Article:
Another case of a failed attempt at creating a harmonious society was U Nu’s plan to turn Burma into a pyidawtha, or “land of happiness”, through economic reform, and the subsequent “Burmese Way to Socialism” under Ne Win. U Nu’s plans, which included development projects, failed miserably, while Ne Win nationalised all economic activity, and cut off Burma from the rest of the world. Both leaders also tried to unite the population against the Indians and Chinese, who were seen as enemies of the state because of their economic dominance.

Their expulsion, however, had disastrous effects as economic and technical expertise was lost, and this contributed to the failure of the Burmese economy. As a result, the goal of creating a “land of happiness” was never achieved, and the Burmese people continued to live in poverty, thereby causing more discontentment with the government, and diminishing the prospects of a harmonious society. This can be seen in the four major and 11 minor opposition groups faced by the government up to 1981.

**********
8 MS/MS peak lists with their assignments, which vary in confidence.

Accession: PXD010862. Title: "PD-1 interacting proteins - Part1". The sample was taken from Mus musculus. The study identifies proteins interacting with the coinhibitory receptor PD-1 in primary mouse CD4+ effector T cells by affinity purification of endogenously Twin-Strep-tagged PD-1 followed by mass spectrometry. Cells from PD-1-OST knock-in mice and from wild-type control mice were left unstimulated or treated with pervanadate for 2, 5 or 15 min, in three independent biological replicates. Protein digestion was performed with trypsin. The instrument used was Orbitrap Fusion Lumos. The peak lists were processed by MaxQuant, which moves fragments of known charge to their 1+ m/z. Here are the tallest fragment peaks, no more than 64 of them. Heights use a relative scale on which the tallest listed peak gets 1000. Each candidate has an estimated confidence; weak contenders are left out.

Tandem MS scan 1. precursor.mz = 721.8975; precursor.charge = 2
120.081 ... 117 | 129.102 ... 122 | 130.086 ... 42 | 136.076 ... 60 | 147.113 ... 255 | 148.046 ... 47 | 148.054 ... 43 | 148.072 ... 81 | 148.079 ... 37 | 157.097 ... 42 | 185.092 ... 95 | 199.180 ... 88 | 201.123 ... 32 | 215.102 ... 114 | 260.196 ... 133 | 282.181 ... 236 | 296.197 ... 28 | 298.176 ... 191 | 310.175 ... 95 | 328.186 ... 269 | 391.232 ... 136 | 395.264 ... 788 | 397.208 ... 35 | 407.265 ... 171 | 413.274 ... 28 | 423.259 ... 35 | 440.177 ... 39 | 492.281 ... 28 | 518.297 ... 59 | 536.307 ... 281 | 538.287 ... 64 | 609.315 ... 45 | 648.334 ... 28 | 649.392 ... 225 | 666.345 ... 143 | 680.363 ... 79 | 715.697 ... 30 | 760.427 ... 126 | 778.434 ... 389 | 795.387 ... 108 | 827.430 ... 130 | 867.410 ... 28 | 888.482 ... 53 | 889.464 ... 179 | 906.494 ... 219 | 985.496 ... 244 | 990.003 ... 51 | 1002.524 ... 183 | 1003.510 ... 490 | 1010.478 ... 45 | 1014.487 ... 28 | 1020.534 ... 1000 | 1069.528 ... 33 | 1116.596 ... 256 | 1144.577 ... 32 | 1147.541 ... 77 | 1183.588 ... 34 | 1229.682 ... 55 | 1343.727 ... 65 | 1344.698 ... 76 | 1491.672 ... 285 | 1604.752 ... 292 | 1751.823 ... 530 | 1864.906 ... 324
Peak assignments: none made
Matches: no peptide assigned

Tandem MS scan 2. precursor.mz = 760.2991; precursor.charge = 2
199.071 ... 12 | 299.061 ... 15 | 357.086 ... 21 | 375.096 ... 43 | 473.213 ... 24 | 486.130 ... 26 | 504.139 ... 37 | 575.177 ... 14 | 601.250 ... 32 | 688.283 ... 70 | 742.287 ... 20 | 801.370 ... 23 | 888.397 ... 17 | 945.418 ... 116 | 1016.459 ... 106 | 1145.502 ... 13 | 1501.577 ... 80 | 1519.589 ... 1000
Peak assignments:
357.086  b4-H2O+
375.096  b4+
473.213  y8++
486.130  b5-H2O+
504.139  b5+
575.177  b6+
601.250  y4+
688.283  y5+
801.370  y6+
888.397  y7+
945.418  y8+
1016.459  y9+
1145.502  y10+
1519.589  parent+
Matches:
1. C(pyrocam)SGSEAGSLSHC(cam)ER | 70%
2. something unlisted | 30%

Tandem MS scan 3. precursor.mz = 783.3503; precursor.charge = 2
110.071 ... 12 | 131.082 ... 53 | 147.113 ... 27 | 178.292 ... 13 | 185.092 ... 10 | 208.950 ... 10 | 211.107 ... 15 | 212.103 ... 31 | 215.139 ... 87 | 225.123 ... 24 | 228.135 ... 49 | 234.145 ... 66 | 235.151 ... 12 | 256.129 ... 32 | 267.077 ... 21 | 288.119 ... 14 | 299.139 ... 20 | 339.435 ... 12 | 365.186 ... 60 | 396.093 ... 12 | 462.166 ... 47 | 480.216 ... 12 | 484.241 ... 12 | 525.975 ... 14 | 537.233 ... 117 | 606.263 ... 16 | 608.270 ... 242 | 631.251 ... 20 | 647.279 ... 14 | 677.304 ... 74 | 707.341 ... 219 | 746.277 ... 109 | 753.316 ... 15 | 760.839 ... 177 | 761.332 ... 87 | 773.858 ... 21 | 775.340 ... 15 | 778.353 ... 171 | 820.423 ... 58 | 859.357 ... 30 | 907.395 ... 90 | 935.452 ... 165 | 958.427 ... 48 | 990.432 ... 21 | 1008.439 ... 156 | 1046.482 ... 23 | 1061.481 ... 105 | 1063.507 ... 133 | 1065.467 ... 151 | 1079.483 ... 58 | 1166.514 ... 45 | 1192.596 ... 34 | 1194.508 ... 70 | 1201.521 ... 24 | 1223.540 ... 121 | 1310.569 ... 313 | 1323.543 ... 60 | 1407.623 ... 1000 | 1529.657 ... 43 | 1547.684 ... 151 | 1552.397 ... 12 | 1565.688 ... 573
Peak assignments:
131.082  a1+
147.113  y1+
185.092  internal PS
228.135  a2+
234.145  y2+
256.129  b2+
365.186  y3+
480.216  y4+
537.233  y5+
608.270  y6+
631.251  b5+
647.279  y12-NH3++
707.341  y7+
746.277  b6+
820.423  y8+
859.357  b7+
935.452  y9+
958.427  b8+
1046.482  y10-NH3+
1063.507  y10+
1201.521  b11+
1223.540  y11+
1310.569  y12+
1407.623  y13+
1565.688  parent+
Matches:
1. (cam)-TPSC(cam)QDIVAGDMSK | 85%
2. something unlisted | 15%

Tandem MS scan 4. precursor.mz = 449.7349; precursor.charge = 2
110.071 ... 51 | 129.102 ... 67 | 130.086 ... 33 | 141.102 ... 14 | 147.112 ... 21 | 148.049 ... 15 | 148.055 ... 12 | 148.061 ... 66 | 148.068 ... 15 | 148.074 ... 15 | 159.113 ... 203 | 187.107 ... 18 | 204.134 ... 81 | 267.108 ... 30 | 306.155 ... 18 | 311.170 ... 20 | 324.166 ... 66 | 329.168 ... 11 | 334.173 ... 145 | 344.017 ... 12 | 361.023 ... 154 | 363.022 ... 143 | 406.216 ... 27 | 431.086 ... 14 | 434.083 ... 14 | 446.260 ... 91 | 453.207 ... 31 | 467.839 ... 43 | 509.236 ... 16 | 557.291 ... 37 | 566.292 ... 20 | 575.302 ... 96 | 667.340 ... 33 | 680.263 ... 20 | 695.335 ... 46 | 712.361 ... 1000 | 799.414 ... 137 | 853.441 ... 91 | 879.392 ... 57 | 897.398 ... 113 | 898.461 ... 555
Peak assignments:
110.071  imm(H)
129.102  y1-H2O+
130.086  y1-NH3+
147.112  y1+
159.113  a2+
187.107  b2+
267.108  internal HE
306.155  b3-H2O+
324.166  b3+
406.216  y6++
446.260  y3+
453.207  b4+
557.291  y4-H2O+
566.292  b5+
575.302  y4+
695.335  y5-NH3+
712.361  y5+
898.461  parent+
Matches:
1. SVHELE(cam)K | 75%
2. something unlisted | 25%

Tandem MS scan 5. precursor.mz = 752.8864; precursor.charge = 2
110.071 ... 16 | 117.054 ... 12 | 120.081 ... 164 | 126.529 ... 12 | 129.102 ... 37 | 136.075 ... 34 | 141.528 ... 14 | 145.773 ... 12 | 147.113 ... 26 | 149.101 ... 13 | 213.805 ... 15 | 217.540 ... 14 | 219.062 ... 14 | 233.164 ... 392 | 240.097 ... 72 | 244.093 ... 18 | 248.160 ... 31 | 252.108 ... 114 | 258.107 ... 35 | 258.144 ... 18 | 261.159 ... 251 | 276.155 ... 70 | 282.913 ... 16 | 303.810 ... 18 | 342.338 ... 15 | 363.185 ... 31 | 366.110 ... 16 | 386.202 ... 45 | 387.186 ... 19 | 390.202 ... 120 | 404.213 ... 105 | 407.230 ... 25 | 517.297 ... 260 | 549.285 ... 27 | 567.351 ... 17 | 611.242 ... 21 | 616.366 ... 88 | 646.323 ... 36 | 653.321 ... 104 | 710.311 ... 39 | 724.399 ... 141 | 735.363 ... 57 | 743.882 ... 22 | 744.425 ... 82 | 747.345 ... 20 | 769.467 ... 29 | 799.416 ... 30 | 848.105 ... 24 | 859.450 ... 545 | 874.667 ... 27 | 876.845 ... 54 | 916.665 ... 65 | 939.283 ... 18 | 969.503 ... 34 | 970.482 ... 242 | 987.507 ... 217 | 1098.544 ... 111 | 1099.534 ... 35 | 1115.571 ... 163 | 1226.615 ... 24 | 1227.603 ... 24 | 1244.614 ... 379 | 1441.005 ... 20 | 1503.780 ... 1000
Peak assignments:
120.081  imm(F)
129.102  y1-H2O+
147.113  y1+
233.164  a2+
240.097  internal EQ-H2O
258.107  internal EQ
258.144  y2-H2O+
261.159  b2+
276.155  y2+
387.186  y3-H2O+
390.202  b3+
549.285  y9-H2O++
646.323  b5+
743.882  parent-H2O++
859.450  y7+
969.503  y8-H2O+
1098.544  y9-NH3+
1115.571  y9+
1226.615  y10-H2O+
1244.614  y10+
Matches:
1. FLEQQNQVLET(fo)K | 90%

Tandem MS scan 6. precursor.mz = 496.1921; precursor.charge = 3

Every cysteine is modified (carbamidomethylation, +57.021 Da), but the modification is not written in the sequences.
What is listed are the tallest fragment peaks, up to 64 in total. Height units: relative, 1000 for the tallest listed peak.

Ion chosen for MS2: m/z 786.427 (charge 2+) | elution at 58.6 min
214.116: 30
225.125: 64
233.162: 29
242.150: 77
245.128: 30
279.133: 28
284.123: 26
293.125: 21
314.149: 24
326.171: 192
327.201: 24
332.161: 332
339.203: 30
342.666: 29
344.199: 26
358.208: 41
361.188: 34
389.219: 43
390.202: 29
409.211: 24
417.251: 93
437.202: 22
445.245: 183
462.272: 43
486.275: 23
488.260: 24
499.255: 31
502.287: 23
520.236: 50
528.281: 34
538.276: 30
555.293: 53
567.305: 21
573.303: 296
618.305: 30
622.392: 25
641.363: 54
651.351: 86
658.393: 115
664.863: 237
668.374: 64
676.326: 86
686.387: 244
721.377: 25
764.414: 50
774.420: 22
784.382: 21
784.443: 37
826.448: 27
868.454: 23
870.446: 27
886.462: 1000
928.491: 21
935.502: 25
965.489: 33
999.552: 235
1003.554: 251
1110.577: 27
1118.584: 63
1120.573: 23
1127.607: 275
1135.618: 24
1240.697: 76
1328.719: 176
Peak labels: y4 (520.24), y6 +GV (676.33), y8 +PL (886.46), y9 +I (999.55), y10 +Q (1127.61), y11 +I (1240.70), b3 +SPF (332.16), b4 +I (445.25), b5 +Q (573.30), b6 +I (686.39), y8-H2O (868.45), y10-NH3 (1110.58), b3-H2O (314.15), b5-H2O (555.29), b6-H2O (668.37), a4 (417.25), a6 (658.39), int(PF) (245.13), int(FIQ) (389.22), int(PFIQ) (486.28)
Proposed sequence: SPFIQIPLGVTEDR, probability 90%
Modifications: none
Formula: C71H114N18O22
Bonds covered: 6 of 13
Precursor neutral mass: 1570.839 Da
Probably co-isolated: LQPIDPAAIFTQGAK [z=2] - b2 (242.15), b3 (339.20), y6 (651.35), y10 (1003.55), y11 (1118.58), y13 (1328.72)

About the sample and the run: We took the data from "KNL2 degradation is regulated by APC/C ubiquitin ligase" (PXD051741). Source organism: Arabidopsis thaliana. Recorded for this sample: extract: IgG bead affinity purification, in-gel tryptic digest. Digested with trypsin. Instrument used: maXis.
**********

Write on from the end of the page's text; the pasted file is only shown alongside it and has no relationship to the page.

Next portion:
In Indonesia, a system of accommodation was implemented in dealing with the indigenous minorities, was assimilation was carried out with respect to the Chinese minority. Examples of assimilation of the Chinese population include the closure of Chinese schools, quotas for state universities and banning of non-state Chinese newspapers. Despite these efforts by the government to appease the majority that was resentful of the Chinese, the social fabric of the nation was damaged in 1998 when economic failure led to anti-Chinese riots, causing Chinese-owned stores to be attacked and 1000 to be killed.